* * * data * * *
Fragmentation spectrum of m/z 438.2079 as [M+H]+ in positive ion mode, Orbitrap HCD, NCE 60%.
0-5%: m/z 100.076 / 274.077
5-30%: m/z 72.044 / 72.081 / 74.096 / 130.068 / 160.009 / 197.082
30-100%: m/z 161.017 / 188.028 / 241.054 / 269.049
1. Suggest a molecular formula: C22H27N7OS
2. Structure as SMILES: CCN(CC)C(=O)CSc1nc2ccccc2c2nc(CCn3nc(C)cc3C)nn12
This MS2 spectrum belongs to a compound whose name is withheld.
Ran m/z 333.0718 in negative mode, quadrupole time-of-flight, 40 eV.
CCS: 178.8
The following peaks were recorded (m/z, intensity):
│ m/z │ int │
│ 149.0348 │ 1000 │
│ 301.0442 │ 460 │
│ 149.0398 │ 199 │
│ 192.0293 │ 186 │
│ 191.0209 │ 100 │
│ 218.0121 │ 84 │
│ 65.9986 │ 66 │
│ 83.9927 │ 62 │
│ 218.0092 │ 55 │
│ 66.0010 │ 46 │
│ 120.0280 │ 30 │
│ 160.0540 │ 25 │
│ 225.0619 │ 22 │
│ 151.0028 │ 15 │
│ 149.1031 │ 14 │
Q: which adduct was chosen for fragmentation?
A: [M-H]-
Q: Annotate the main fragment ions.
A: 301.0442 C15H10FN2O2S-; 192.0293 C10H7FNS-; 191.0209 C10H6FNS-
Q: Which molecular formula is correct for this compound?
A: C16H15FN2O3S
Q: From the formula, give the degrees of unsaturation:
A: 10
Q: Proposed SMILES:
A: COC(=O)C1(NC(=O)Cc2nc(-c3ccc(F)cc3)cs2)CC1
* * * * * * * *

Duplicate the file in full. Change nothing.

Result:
Fragmentation spectrum of m/z 438.2079 as [M+H]+ in positive ion mode, Orbitrap HCD, NCE 60%.
0-5%: m/z 100.076 / 274.077
5-30%: m/z 72.044 / 72.081 / 74.096 / 130.068 / 160.009 / 197.082
30-100%: m/z 161.017 / 188.028 / 241.054 / 269.049
1. Suggest a molecular formula: C22H27N7OS
2. Structure as SMILES: CCN(CC)C(=O)CSc1nc2ccccc2c2nc(CCn3nc(C)cc3C)nn12
This MS2 spectrum belongs to a compound whose name is withheld.
Ran m/z 333.0718 in negative mode, quadrupole time-of-flight, 40 eV.
CCS: 178.8
The following peaks were recorded (m/z, intensity):
│ m/z │ int │
│ 149.0348 │ 1000 │
│ 301.0442 │ 460 │
│ 149.0398 │ 199 │
│ 192.0293 │ 186 │
│ 191.0209 │ 100 │
│ 218.0121 │ 84 │
│ 65.9986 │ 66 │
│ 83.9927 │ 62 │
│ 218.0092 │ 55 │
│ 66.0010 │ 46 │
│ 120.0280 │ 30 │
│ 160.0540 │ 25 │
│ 225.0619 │ 22 │
│ 151.0028 │ 15 │
│ 149.1031 │ 14 │
Q: which adduct was chosen for fragmentation?
A: [M-H]-
Q: Annotate the main fragment ions.
A: 301.0442 C15H10FN2O2S-; 192.0293 C10H7FNS-; 191.0209 C10H6FNS-
Q: Which molecular formula is correct for this compound?
A: C16H15FN2O3S
Q: From the formula, give the degrees of unsaturation:
A: 10
Q: Proposed SMILES:
A: COC(=O)C1(NC(=O)Cc2nc(-c3ccc(F)cc3)cs2)CC1